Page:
Other children of Rhiryd Flaidd not so identified by Bartrum were:
              1.  A son, Rhiryd Fychan, born c. 1190.  In addition to the daughter and son mentioned above, he also had a a son named Madog, whose family Bartrum conflates with that of Madog ap Rhiryd Flaidd.
              2.  A  base son, Maredudd, born c. 1187 of an unnamed mistress.  He had a daughter, Lleuci (1215) who married Owain (1205) ap Gruffudd (1170) ap Owain Brogyntyn (1140), the latter being a base son of Powys king Madog ap Maredudd. [14] Neither the lady nor her husband appear in Bartrum's charts.
              3.  A base son, Gronwy, (likely the uterine brother of Maredudd) born c. 1185. His son, Gronwy Fychan (1215) married a daughter (1225) ferch Adam Gwent (1185) ap Iorwerth, ancestor of the Herbert family. [15] Neither of these people appear in Bartrum's charts.
          In summary, we would assign him 3 sons born in wedlock and 2 sons by a mistress.  We find no daughters that can be assigned to him.

          In previous papers. [1,2] we presented charts of the cited ancestors of Rhiryd Flaidd which point to a birth date near 1155 for Rhiryd.  His children also point to a c. 1155 birth date for him. He would have been about a half-generation younger than the bard Cynddelw, [See APPENDIX] which is consistent with him being a patron of the bard.   It is wholly inconsistent, however, with the claim that Rhiryd had been a personal intimate of, and was granted lands by Powys king Madog ap Maredudd ap Bleddyn, who died in 1160.
          According to the claims made by his modern biography, he had a close and intimate connection to Powys King Madog ap Maredudd, who supposedly granted him the lands called the Eleven Towns in the vicinity of Oswestry.  Land records do confirm that a Rhiryd ap Gwrgeneu owned land in Maelor, but do not say how he acquired it. If it were a grant from King Madog, it was made to an earlier man named Rhiryd; the Rhiryd Flaidd who was lord of Penllyn was not more than 5 years old when Madog died. And if this Rhiryd was NOT the Rhiryd who was Lord of Penllyn, the Maelor lands might have been a paternal inheritance since his ancestry is not known.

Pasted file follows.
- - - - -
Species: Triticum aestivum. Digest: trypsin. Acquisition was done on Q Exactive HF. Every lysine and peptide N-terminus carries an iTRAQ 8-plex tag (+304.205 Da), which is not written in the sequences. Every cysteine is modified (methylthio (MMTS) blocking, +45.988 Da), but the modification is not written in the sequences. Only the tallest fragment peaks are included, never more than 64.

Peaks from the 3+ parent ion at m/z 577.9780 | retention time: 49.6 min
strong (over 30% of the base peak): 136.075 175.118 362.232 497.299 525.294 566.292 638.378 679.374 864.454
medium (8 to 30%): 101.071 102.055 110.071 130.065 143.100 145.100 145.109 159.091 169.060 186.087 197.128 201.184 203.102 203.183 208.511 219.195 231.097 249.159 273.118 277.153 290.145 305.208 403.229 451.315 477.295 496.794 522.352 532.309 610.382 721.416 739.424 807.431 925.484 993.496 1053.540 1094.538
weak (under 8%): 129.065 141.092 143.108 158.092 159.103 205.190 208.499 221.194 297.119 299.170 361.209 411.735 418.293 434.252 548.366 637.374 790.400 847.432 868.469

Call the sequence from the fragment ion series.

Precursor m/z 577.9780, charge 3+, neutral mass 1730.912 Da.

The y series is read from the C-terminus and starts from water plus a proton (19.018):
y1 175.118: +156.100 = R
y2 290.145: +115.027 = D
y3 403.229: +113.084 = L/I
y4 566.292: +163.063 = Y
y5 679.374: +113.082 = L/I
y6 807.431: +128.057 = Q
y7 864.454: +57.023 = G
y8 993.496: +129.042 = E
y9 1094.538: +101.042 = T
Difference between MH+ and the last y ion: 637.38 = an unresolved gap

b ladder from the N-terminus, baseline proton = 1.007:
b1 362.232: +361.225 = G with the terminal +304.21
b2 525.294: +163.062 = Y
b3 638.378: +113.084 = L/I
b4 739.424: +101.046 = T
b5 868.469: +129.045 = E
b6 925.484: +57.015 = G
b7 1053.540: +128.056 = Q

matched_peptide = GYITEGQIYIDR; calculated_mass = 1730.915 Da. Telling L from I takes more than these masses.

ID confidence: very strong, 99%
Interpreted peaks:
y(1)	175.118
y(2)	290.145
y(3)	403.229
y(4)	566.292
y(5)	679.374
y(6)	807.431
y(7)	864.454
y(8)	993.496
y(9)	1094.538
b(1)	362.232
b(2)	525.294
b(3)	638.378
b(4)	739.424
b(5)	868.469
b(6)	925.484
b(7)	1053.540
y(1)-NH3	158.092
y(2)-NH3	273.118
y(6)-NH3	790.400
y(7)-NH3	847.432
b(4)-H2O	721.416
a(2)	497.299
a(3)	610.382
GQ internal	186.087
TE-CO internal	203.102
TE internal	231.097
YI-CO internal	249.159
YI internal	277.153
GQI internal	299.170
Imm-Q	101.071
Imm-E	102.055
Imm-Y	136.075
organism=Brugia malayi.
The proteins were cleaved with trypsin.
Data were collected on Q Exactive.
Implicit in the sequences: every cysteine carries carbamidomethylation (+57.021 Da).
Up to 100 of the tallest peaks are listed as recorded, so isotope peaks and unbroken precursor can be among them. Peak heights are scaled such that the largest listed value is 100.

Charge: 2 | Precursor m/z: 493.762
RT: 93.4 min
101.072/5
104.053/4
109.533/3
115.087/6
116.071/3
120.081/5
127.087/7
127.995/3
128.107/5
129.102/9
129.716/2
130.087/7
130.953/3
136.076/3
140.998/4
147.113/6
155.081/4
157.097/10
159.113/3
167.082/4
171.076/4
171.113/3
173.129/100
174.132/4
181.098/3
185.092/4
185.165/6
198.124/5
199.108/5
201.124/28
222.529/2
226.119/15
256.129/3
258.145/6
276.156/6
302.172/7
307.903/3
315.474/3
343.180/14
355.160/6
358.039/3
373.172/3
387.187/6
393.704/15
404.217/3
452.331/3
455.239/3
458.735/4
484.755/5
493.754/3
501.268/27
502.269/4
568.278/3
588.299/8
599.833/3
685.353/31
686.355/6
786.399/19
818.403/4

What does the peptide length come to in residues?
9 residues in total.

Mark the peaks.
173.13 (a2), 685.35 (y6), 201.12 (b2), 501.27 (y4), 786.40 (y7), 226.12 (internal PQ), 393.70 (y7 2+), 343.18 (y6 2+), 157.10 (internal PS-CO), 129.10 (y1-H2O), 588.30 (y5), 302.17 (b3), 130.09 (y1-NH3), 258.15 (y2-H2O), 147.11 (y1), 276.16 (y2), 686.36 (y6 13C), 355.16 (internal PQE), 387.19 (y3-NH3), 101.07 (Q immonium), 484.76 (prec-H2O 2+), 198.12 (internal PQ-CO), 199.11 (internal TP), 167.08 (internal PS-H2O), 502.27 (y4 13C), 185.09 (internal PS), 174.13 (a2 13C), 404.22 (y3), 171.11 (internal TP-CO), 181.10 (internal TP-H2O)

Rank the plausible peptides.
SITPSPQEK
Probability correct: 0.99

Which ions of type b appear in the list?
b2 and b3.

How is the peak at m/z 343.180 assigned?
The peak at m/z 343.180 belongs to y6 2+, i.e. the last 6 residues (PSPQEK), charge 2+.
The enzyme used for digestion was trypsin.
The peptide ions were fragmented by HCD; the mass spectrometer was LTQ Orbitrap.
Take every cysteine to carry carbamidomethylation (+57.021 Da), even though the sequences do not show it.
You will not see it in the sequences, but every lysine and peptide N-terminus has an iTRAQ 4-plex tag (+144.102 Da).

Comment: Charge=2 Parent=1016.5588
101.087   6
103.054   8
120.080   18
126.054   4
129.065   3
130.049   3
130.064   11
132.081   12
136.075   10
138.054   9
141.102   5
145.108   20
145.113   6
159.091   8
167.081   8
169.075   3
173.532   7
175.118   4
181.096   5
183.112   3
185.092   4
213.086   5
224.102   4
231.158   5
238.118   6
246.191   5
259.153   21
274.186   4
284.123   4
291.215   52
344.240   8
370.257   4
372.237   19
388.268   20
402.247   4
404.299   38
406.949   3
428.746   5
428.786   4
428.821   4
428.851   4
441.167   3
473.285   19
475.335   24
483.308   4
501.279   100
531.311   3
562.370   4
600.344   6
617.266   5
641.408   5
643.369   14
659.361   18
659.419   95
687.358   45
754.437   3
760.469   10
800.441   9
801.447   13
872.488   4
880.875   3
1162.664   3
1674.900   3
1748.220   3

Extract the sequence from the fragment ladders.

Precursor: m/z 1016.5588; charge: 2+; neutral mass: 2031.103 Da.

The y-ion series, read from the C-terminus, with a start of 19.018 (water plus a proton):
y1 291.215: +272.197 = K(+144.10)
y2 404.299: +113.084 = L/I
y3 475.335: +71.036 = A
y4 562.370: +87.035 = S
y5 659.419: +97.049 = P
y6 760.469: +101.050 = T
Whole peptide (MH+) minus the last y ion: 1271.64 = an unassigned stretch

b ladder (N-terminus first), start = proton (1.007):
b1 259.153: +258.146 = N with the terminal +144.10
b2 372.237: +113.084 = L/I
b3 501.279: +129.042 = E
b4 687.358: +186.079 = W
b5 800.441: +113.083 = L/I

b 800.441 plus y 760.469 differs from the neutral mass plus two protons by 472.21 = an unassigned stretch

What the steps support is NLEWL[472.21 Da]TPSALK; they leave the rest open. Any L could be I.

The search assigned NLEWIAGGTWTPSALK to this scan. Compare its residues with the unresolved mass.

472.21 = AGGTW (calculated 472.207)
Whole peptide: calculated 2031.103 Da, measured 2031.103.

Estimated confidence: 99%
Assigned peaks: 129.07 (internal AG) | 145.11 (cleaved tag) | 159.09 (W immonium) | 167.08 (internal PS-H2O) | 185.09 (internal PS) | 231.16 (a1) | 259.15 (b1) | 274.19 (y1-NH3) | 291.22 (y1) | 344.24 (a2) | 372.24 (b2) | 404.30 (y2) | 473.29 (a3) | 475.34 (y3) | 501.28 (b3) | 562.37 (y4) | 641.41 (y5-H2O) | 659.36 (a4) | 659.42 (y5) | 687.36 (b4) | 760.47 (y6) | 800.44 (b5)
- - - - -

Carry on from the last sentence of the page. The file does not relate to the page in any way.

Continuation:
Let's  begin with the Arthen ap Gwrgeneu who is called a brother of Rhiryd Flaidd in the bard Cynddelw's eulogy.  If this Arthen was also a son of Cynfyn Hirdref's daughter, would he not be a co-heir of all that land which Rhiryd Flaidd acquired through her?  Yet this Arthen is wholly absent from all official records and pedigree manuscripts.
          Next, let us consider the tradition which holds that a man called Rhiryd Flaidd was a prominent young warrior with intimate connections to Powys king Madog ap Maredudd, and perhaps received a grant of 11 manors in Maelor from the king.  Is this compatable with a man born just 5 years before that king's death?
          Most telling, however, is that a Rhiryd Flaidd ap Gwrgeneu was given a wife born c. 1140 who would have been an ideal match for a man born c. 1125/30.  And that man would have been the right age to be a favorite at the court of King Madog between 1150 and 1160. Since neither are known to be heirs to any land or titles, both this Rhiryd and brother Arthen might have been remembered for nothing more than as two young warriors in a bard's elegy.
          Finally, consider the lady cited as  "Gwenllian ferch Rhiryd Flaidd ap Gwrgeneu"  who married Hywel (1165) ap Maredudd Hen (1128) ap Hywel (1101) ap Maredudd (1065) ap Bleddyn (1025) ap Cynfyn, a lady born c. 1160/70. [16] Such a lady seems to require a father born c. 1130/40
          Taken together, we suggest there were two brothers named Rhiryd and Arthen who were born between 1130 and 1135, to a Powys man named Gwrgeneu.  Both were killed, probably in the battles against England's king Henry II in 1165/1166.  Rhiryd had been especially successful in earlier battles and was a favorite at the court of Powys King Madog ap Maredudd until the latter's death in 1160.  He had owned lands in Maelor and was given a lady of Maelor for his wife, by whom he left a baby daughter when slain.
          While the bard's elegy to these young warriors called Rhiryd "a friendly wolf, not the forest wolf who scatters the harmless flock, but the wolf of the field of battle, though other times he is mild and generous", we suggest this Rhiryd was not universally called "Flaidd" by his peers until after this poem was sung.
          It is not known which Powys family spawned the brothers in Cynddelw's elegy, but one suspects the answer may lay among the descendants of Tudor Trefor in Maelor.  It is there where he found a wife and there where he probably owned land.

[1]  See our paper "The Men of Pennant Melangell in Mochnant" at the link below: